Re: [llvm-dev] [isocpp-parallel] Proposal for new memory_order_consume definition

From: James Y Knight
Date: Mon Feb 29 2016 - 16:12:47 EST

No, you really don't need undefined behavior in the standard in order
to enable bug-finding.

The standard could've (and still could...) make signed integer
overflow "implementation-defined" rather than "undefined". Compilers
would thus be required to have *some documented meaning* for it (e.g.
wrap 2's-complement, wrap 1's-complement, saturate to min/max, trap,
or whatever...), but must not have the current "Anything goes! I can
set your cat on fire if the optimizer feels like it today!" behavior.

Such a change to the standard would not reduce any ability to do error
checking, as compilers that want to be helpful could perfectly-well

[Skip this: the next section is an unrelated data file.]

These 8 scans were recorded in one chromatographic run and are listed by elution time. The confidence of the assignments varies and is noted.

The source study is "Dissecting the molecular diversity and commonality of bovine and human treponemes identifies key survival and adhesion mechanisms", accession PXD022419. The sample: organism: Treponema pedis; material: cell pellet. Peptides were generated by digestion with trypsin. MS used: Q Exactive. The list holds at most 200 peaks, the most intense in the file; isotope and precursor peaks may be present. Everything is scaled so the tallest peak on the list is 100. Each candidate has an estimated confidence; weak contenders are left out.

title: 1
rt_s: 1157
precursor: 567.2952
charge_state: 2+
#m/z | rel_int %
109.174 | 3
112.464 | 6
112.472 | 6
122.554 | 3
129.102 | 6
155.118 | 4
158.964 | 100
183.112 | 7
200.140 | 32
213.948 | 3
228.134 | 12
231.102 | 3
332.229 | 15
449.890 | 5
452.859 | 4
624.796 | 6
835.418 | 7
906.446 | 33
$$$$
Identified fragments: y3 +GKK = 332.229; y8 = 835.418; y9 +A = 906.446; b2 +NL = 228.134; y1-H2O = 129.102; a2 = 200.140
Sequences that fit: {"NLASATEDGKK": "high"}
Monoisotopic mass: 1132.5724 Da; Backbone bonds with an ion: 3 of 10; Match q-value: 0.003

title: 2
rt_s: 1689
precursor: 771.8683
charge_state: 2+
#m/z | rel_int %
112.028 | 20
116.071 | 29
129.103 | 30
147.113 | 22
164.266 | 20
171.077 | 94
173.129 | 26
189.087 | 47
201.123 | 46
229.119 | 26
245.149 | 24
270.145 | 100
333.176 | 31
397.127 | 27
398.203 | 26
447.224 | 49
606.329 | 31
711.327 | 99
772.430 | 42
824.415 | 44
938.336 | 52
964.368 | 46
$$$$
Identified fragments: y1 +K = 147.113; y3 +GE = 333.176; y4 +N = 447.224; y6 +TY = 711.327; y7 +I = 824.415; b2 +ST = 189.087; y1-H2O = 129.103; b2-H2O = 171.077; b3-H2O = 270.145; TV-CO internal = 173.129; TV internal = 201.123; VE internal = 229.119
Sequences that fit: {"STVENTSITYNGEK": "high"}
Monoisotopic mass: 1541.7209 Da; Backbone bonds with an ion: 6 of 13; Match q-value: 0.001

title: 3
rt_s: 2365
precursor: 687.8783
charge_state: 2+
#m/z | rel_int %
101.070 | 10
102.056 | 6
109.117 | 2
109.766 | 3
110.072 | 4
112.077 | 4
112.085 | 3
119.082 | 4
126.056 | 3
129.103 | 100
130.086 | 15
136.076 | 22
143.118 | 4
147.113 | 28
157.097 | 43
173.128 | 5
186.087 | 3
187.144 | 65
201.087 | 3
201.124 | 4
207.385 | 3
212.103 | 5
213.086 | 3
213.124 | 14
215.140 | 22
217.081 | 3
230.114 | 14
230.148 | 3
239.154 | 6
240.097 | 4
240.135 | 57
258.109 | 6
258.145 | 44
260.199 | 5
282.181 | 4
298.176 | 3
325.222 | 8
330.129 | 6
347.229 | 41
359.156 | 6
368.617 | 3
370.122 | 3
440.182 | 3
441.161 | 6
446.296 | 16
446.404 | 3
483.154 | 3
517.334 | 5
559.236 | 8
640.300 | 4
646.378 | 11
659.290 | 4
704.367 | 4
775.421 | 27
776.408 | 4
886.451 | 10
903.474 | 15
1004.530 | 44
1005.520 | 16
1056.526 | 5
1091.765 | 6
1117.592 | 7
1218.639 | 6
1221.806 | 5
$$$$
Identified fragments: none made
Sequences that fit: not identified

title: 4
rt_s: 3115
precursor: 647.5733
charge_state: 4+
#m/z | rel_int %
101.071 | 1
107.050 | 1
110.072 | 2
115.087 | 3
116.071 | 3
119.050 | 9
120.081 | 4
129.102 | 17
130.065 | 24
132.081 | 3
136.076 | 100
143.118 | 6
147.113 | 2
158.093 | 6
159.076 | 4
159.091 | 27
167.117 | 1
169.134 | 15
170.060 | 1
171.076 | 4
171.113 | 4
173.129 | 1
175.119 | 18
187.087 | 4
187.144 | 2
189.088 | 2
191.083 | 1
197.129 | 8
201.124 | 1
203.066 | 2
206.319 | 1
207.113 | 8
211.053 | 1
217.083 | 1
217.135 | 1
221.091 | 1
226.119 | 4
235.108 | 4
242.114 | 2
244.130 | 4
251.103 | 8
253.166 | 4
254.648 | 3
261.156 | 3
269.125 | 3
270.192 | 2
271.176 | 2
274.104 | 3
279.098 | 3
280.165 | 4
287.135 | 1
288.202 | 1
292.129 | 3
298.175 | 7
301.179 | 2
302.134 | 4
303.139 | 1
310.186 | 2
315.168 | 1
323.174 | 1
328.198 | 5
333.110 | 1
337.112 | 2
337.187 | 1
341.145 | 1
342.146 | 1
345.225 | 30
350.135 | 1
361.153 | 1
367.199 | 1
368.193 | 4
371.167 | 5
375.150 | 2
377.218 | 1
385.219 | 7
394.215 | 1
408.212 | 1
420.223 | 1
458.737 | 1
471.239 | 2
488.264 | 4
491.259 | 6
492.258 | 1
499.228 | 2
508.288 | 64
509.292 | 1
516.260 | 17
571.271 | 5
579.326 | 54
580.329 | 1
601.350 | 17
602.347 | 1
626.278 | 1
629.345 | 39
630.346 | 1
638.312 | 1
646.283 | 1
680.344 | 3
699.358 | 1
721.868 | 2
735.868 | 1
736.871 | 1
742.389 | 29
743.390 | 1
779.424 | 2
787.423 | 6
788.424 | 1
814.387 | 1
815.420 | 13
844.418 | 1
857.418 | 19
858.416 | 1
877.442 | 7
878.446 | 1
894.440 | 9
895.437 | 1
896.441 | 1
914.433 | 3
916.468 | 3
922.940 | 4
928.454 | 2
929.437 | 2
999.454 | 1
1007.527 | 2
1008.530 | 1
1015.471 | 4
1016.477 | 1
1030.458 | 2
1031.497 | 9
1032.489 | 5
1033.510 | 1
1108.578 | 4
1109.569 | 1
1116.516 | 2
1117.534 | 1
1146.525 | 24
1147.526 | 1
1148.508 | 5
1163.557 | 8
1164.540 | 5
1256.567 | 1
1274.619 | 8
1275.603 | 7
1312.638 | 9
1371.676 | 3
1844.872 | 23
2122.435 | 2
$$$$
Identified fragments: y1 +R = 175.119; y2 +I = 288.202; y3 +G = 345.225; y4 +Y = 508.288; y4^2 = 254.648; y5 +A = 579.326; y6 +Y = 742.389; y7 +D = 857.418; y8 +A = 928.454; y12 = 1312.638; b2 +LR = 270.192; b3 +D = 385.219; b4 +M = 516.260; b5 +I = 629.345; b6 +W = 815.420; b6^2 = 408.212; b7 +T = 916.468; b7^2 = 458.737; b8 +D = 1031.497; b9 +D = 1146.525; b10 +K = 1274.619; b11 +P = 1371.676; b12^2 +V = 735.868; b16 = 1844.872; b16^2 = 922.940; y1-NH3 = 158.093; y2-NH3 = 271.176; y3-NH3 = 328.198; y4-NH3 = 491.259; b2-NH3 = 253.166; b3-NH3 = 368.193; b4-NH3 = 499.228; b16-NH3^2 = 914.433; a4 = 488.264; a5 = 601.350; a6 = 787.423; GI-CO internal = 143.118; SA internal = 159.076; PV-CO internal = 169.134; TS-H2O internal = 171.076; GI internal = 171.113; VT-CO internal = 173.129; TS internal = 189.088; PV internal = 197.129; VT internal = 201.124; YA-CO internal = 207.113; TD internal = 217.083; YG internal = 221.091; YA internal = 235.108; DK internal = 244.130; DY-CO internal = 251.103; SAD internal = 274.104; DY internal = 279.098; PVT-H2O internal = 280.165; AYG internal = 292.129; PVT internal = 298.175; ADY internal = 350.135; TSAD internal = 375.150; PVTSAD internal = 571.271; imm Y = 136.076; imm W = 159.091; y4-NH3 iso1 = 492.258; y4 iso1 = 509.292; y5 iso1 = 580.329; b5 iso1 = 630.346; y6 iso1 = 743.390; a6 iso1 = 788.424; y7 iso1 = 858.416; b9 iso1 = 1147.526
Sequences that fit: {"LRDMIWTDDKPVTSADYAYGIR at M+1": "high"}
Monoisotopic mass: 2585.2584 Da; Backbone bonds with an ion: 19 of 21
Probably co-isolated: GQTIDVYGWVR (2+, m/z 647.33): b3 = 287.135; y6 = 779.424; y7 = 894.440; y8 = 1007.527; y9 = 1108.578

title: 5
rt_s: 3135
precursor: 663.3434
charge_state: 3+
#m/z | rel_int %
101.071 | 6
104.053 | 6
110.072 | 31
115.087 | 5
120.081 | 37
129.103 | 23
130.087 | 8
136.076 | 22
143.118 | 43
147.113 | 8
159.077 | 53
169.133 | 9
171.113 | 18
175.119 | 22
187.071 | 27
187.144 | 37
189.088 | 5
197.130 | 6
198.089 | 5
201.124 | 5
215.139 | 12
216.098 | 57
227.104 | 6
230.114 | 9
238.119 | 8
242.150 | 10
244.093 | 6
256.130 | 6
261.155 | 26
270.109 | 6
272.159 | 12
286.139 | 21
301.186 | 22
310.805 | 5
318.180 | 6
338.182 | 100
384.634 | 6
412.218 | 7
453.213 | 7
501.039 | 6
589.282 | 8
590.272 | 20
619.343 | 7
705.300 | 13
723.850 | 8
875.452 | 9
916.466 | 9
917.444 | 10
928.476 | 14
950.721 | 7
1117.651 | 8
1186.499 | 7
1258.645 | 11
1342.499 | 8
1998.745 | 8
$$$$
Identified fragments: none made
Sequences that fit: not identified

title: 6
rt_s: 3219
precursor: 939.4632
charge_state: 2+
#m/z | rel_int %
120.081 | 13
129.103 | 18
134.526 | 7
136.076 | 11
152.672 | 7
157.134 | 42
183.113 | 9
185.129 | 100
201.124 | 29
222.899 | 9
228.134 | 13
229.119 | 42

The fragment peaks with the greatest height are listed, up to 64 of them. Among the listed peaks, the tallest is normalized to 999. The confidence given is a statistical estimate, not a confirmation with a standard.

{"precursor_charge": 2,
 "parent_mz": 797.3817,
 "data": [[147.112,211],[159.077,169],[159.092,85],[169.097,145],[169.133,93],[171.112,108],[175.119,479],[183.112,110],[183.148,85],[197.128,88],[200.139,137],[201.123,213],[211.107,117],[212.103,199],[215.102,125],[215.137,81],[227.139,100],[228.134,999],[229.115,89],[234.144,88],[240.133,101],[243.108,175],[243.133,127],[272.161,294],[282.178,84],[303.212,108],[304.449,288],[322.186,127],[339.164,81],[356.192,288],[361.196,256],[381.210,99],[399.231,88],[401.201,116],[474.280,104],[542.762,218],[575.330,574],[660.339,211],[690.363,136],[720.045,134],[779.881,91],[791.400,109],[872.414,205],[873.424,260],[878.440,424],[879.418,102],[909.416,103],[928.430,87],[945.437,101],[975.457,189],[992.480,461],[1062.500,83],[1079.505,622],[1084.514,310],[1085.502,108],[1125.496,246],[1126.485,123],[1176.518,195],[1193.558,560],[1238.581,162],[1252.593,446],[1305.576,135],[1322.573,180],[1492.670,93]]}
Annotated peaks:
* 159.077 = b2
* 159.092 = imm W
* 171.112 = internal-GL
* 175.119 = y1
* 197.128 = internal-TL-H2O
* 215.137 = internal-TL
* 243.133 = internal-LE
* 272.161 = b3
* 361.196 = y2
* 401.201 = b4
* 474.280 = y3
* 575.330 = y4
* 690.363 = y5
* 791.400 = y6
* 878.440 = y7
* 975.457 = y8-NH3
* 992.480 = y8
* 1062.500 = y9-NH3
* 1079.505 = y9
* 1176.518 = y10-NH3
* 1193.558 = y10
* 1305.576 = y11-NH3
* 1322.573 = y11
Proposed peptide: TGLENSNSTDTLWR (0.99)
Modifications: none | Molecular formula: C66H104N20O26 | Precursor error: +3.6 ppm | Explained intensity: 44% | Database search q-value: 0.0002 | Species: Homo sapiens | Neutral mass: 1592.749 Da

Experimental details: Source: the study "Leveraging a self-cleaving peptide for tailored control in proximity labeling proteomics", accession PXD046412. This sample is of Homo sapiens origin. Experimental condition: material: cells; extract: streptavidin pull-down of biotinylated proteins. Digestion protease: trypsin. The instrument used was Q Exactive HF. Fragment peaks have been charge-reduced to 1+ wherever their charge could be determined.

define it to trap at runtime when given certain compiler flags, and
perfectly well warn you of your dependence upon unportable
implementation-defined behavior (or, that your program is going to
trap), at build-time.

[Sending again as a plain-text email, since a bunch of mailing lists
apparently hate on multipart messages that even contain a text/html

On Mon, Feb 29, 2016 at 2:38 PM, Lawrence Crowl via llvm-dev
<llvm-dev@xxxxxxxxxxxxxx> wrote:
> On 2/28/16, Linus Torvalds <torvalds@xxxxxxxxxxxxxxxxxxxx> wrote:
>> The fact is, undefined compiler behavior is never a good idea. Not for
>> serious projects.
> Actually, undefined behavior is essential for serious projects, but
> not for the reasons mentioned.
> If the language has no undefined behavior, then from the compiler's view,
> there is no such thing as a bad program. All programs will compile and
> enter functional debug (possibly after shipping to customer). On the
> other hand, a language with undefined behavior makes it possible for
> compilers (and their run-time support) to identify a program as wrong.
> The problem with the latest spate of compiler optimizations was not the
> optimization, but the lack of warnings about exploiting undefined behavior.
> --
> Lawrence Crowl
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